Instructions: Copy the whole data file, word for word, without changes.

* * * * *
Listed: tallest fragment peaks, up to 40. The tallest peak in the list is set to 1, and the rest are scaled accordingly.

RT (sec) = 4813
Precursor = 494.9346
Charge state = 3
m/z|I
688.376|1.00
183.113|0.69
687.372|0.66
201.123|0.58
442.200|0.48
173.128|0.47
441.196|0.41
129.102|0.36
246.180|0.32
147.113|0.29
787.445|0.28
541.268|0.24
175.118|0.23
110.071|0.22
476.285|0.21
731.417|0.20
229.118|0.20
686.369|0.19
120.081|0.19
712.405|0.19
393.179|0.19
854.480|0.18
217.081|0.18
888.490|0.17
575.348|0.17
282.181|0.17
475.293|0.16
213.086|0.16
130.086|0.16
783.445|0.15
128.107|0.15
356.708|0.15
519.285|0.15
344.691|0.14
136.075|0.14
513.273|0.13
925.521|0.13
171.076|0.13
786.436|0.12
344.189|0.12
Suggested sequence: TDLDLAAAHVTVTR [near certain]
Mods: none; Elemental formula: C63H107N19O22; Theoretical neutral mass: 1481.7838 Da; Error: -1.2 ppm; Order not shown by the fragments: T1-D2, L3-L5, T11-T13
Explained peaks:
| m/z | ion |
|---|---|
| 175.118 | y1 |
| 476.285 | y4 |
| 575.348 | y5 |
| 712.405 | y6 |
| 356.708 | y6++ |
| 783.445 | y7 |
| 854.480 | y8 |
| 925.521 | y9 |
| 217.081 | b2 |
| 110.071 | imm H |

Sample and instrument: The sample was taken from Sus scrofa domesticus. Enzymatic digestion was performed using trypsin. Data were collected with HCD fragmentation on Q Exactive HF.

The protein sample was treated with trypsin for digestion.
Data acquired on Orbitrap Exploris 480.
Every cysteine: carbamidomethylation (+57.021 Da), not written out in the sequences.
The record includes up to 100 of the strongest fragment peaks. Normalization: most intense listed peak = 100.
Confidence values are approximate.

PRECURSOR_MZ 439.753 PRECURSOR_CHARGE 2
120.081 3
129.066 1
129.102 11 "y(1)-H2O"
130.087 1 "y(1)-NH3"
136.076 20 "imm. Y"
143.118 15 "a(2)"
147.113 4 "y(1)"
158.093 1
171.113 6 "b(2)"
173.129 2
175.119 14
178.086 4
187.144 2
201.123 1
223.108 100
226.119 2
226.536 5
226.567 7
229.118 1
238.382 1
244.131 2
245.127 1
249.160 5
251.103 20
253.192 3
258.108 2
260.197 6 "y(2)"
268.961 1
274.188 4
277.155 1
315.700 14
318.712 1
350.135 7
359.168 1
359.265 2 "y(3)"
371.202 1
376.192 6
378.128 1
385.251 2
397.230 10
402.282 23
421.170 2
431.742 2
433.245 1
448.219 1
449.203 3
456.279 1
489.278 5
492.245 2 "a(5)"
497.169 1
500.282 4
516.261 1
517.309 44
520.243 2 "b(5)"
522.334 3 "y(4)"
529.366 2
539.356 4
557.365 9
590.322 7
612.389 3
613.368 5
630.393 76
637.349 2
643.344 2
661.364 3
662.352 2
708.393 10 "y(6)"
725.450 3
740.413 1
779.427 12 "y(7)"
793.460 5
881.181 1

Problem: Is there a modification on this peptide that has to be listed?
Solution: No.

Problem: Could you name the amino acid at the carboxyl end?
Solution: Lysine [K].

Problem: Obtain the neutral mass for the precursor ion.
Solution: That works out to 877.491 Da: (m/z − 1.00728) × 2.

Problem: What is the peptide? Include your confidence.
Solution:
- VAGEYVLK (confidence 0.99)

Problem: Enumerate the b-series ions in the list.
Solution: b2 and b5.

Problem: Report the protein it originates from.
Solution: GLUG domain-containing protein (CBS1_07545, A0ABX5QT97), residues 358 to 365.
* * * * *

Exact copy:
Listed: tallest fragment peaks, up to 40. The tallest peak in the list is set to 1, and the rest are scaled accordingly.

RT (sec) = 4813
Precursor = 494.9346
Charge state = 3
m/z|I
688.376|1.00
183.113|0.69
687.372|0.66
201.123|0.58
442.200|0.48
173.128|0.47
441.196|0.41
129.102|0.36
246.180|0.32
147.113|0.29
787.445|0.28
541.268|0.24
175.118|0.23
110.071|0.22
476.285|0.21
731.417|0.20
229.118|0.20
686.369|0.19
120.081|0.19
712.405|0.19
393.179|0.19
854.480|0.18
217.081|0.18
888.490|0.17
575.348|0.17
282.181|0.17
475.293|0.16
213.086|0.16
130.086|0.16
783.445|0.15
128.107|0.15
356.708|0.15
519.285|0.15
344.691|0.14
136.075|0.14
513.273|0.13
925.521|0.13
171.076|0.13
786.436|0.12
344.189|0.12
Suggested sequence: TDLDLAAAHVTVTR [near certain]
Mods: none; Elemental formula: C63H107N19O22; Theoretical neutral mass: 1481.7838 Da; Error: -1.2 ppm; Order not shown by the fragments: T1-D2, L3-L5, T11-T13
Explained peaks:
| m/z | ion |
|---|---|
| 175.118 | y1 |
| 476.285 | y4 |
| 575.348 | y5 |
| 712.405 | y6 |
| 356.708 | y6++ |
| 783.445 | y7 |
| 854.480 | y8 |
| 925.521 | y9 |
| 217.081 | b2 |
| 110.071 | imm H |

Sample and instrument: The sample was taken from Sus scrofa domesticus. Enzymatic digestion was performed using trypsin. Data were collected with HCD fragmentation on Q Exactive HF.

The protein sample was treated with trypsin for digestion.
Data acquired on Orbitrap Exploris 480.
Every cysteine: carbamidomethylation (+57.021 Da), not written out in the sequences.
The record includes up to 100 of the strongest fragment peaks. Normalization: most intense listed peak = 100.
Confidence values are approximate.

PRECURSOR_MZ 439.753 PRECURSOR_CHARGE 2
120.081 3
129.066 1
129.102 11 "y(1)-H2O"
130.087 1 "y(1)-NH3"
136.076 20 "imm. Y"
143.118 15 "a(2)"
147.113 4 "y(1)"
158.093 1
171.113 6 "b(2)"
173.129 2
175.119 14
178.086 4
187.144 2
201.123 1
223.108 100
226.119 2
226.536 5
226.567 7
229.118 1
238.382 1
244.131 2
245.127 1
249.160 5
251.103 20
253.192 3
258.108 2
260.197 6 "y(2)"
268.961 1
274.188 4
277.155 1
315.700 14
318.712 1
350.135 7
359.168 1
359.265 2 "y(3)"
371.202 1
376.192 6
378.128 1
385.251 2
397.230 10
402.282 23
421.170 2
431.742 2
433.245 1
448.219 1
449.203 3
456.279 1
489.278 5
492.245 2 "a(5)"
497.169 1
500.282 4
516.261 1
517.309 44
520.243 2 "b(5)"
522.334 3 "y(4)"
529.366 2
539.356 4
557.365 9
590.322 7
612.389 3
613.368 5
630.393 76
637.349 2
643.344 2
661.364 3
662.352 2
708.393 10 "y(6)"
725.450 3
740.413 1
779.427 12 "y(7)"
793.460 5
881.181 1

Problem: Is there a modification on this peptide that has to be listed?
Solution: No.

Problem: Could you name the amino acid at the carboxyl end?
Solution: Lysine [K].

Problem: Obtain the neutral mass for the precursor ion.
Solution: That works out to 877.491 Da: (m/z − 1.00728) × 2.

Problem: What is the peptide? Include your confidence.
Solution:
- VAGEYVLK (confidence 0.99)

Problem: Enumerate the b-series ions in the list.
Solution: b2 and b5.

Problem: Report the protein it originates from.
Solution: GLUG domain-containing protein (CBS1_07545, A0ABX5QT97), residues 358 to 365.